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Republican Presidential Candidates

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NEWS
December 7, 2011
What's Donald Trump up to with his offer to moderate an Iowa debate by Republican presidential candidates?
NEWS
February 21, 2012
A pair of "super" political action committees supporting top Republican presidential candidates spent nearly $24 million in January, according reports filed Monday. A7
ENTERTAINMENT
December 2, 2011 | By Toby Zinman, For The Inquirer
The opening-night audience - longtime fans of 1812's annual news-and-views send-up This Is the Week That Is - cheers to see Patsy (Jen Childs) back in South Philly, wearing her pink Eagles sweatshirt, giving Washington a piece of her mind. When she announces that 1812 Productions is the only company devoted to comedy in the whole country, she offers an aside, "I know, I know. Can yez stand it?" All the expectable, mockable suspects are rounded up for our amusement: the Republican presidential candidates, the Occupiers, Greece, superheroes, the Republican presidential candidates, President Obama, Michelle Obama, Wall Street bankers, spin doctors, the Republican presidential candidates, Harvard professors, newscasters, television talk shows, and, wait, did I mention Republican presidential candidates?
NEWS
March 10, 1996 | By Rick Horowitz
He couldn't get arrested. Your classic putdown for the man on the move going nowhere fast. Of course, the other day one of them did get arrested - taken away in handcuffs, in fact, for trying to crash the party - and it won't do him much good, either. We're talking losers. We're talking all those Republican presidential candidates bringing up the rear of the pack while getting their own rears kicked by voters across this thoroughly underwhelmed land of ours. It's not just Alan Keyes, who decided - until an Atlanta TV station and some Atlanta police decided otherwise - that he'd join a presidential debate that was limited to the top four contenders.
NEWS
April 7, 2016
ISSUE | CAMPAIGN 2016 Sestak offers experience, leadership I've been a strong supporter of the Obama administration, but I was surprised to see President Obama and Vice President Biden jump into the Pennsylvania Democratic primary for U.S. Senate ("Obama and Biden endorse McGinty," Thursday). Snubbing Joe Sestak was a big mistake. He served two terms in the House of Representatives for the Seventh District, which traditionally is held by a Republican. Sestak was a strong supporter of the Affordable Care Act and other progressive bills, and he knows the issues.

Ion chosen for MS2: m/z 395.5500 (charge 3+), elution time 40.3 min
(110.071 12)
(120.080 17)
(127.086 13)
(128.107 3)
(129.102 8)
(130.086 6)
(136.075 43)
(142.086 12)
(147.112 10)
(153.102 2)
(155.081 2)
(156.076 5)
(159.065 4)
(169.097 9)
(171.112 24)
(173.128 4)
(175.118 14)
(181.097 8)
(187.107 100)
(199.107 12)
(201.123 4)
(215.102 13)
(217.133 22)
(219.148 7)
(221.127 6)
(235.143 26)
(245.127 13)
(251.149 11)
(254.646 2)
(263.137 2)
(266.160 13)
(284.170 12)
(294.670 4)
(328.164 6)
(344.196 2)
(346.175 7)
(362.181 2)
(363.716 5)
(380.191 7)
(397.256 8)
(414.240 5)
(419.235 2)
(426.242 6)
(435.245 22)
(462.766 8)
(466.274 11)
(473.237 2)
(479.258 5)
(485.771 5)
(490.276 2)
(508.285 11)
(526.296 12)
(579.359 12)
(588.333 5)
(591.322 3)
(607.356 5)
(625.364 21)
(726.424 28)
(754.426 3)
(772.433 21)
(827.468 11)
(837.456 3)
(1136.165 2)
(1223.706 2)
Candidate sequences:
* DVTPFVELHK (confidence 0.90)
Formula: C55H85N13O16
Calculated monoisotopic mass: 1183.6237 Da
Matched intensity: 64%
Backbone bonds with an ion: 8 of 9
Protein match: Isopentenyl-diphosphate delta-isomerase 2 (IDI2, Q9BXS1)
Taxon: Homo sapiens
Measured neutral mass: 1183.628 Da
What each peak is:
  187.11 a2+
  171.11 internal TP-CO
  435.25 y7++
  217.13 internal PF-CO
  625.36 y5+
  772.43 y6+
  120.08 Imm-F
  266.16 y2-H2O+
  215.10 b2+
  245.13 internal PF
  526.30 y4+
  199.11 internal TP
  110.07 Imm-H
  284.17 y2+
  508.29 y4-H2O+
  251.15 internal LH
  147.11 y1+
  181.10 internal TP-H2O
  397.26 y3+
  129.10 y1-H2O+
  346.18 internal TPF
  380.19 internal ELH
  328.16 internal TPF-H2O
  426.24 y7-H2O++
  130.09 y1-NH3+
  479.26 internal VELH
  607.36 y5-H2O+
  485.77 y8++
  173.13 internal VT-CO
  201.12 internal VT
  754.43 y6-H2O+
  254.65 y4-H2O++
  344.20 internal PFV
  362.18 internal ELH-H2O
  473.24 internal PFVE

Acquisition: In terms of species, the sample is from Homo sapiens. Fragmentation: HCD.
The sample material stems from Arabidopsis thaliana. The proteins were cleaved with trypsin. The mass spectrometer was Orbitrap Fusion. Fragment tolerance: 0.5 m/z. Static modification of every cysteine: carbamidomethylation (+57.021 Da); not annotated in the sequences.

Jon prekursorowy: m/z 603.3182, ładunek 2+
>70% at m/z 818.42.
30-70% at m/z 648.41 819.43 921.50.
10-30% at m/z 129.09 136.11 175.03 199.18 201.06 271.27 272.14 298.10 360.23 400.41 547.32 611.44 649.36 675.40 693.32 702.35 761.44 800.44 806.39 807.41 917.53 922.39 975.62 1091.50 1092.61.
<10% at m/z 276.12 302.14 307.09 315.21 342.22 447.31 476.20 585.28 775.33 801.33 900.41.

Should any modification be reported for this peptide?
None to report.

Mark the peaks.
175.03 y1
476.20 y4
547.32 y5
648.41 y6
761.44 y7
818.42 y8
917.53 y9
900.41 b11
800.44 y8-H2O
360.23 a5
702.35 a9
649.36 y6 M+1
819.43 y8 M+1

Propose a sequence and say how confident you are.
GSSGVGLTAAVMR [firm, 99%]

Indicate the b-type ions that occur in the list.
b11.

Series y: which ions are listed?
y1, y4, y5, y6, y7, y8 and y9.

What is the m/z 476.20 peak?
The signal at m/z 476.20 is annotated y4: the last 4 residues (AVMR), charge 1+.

NEWS
October 30, 2015 | BY DAVID GAMBACORTA, Daily News Staff Writer gambacd@phillynews.com, 215-854-5994
PENNSYLVANIA is a decrepit old train, sputtering along in the wrong direction, with a bunch of hapless politicians behind the controls. Those were some of the takeaways of a new Daily News/ Franklin & Marshall College poll of 614 registered voters in the state. The poll results, which will be made public today, show that 62 percent of voters believe the state is on the wrong track, an eight-point increase from just two months ago. Government and politicians were identified as the state's biggest problems by 39 percent of voters.
NEWS
January 19, 2016
ISSUE | CAMPAIGN 2016 No sign of leadership As a lifelong Democrat who probably has never voted a straight party ticket, I was flabbergasted by the childish behavior of the Republican presidential candidates in Thursday's televised debate ("Southern Slugfest," Friday). The first hour and 40 minutes consisted of name-calling and rude attacks on the Democratic candidates, grandstanding, and criticism of each other. Nowhere was there a plan to solve any of the issues facing this country.
NEWS
June 10, 1995 | By Steven Thomma, INQUIRER WASHINGTON BUREAU
House Speaker Newt Gingrich stormed into this bastion of presidential politics yesterday, but brushed aside speculation he might run, suggesting he already is more important than his party's candidates and nearly as important as the President. The Georgia Republican happily welcomed the possibility of meeting President Clinton in a town-meeting setting tomorrow, when both men will be in the state. But he dismissed a suggestion that Republican presidential candidates might be invited.
NEWS
December 1, 1987 | By Larry Eichel, Inquirer Washington Bureau
Based on the NBC television network's promotion of it, the presidential debate tonight will rate somewhere between a great moment in political history and a sort of prime-time battle royal. "For the first time ever," the network has proclaimed in full-page newspaper advertisements, "all the Democratic and Republican presidential candidates contend for their party nominations on the same stage. " But in the view of many political professionals, the two-hour broadcast - the first sustained exposure on commercial television for most of the candidates - could turn out to be a blur, a montage of words and images too confounding for most viewers to sort out. The program is to include two political parties, four separate segments, 24 candidate-to-candidate questions and 12 individual politicians, each trying to make the most of the eight or nine minutes that will be his. The casual viewer is likely to have trouble separating the six Democrats from the six Republicans.
NEWS
October 16, 2011 | By Jack Gillum, Associated Press
WASHINGTON - With just over a year left in the race for the White House, campaign finance reports released Saturday offered the first detailed look at the haves and the have-nots among the Republican presidential candidates. Two of the top Republican contenders, former Massachusetts Gov. Mitt Romney and Texas Gov. Rick Perry, brought in more than $14 million and $17 million respectively. Meanwhile, candidates including former Sen. Rick Santorum of Pennsylvania and businessman Herman Cain raised significantly less.